The refusal to be intersectional has actively minimized women’s movements, not just because of the division of numbers, or because it ignores the long-term benefits, but also because it requires effort to keep some people down while lifting others up. And it begs the question: if you are holding me down, where can you go?

Queens Book Festival 5/27/17

Hello friends,

I hope you will join me and many, many other authors at the Queens Book Festival on Saturday May 27.

The flyer below is just a small sample of the authors who will be attending.

QBF 2017 Flyer6.jpg

No Big Deal-itis

I’m beginning to see a pattern in the conversations I have with people. All people about all things. It’s very late of me to notice this, I know. And it’s not for a lack of people pointing it out my entire life, (see: any conversation with my mother), it’s just that I wasn’t listening. Sorry Mom!

Here’s an example of my self-diagnosed No Big Deal-itis :

Grover listening to all these conversations in utter disbelief...

Grover, on my office floor, listening to all these conversations in utter disbelief…

Agent: Here’s news about this really great thing!

Me: Meh.

Agent: Exciting right?

Me: Yeah.


Me: Hey friend. My agent told me this nice thing.

Friend: Amazing! You worked so hard for that. You totally deserve it.

Me: I guess.

Friend: And how did your surgery go yesterday?

Me: *shrugs* I’m totally fine. Let’s do something strenuous that will not at all put me back in the hospital.

Friend: Umm…

Women tend to downplay their accomplishments (see: impostor syndrome). Women who are writers are probably the worst at this, because all (most?) writers have impostor syndrome. Women also tend to downplay their weaknesses. Like that time I was building an 8-foot tall dollhouse for my daughter WHILE going through chemo when what I should have done was my lie my behind down.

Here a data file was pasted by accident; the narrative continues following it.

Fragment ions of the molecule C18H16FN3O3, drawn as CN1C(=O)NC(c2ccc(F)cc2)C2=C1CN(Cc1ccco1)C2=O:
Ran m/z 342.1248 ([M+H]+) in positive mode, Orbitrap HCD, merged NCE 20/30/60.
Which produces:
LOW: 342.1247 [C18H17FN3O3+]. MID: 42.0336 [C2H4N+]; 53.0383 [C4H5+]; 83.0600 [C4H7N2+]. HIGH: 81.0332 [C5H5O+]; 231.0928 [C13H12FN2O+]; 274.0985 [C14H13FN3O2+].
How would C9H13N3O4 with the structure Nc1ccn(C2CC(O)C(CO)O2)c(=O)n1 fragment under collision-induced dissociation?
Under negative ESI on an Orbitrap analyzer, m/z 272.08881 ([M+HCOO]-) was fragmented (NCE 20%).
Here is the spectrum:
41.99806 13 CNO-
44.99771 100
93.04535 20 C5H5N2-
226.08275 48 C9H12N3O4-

I’m not saying this to make any profound statement about women or even myself, other than: I’m going to try not to be so hard on myself. And since I have the opportunity right now, I’m going to take a nap. Or at least sit down and try not to think about all the things I have to do. For like, 10 minutes.

Baby steps.

What it’s like to be on deadline for a novel

I handed in the draft of the jumbies sequel a day early, and promptly scooped myself some ice cream and felt my shoulders relax. There were plenty of days I did not think I would make it. Back in November when we set the deadline, I thought I’d have the whole thing done by April 1st. Good thing my agent pushed it back to June. By February, when I thought I would have the first draft done (you know, the one where you get all the words on the page but not many of them make sense, or are in the right order, and there are lots of notes to yourself like “something better here” and “what???”) I was panicked and depressed. I thought, “I’ve never written a sequel before! What was I thinking?” Some wise writer friends advised me to talk to my agent or editor and get the deadline pushed back. But no, the Catholic schoolgirl in me DOES NOT MISS DEADLINES!!! So I decided to push on silently. It didn’t help that when people asked if I could do a guest blog post, or an hour-long keynote, or edit their entire novel, I didn’t say no. Those nuns really messed me up. Then I unexpectedly had to be in and out of doctor’s offices in April and May. Plus recovery time for all the poking and prodding, which forced me to cancel a couple of events.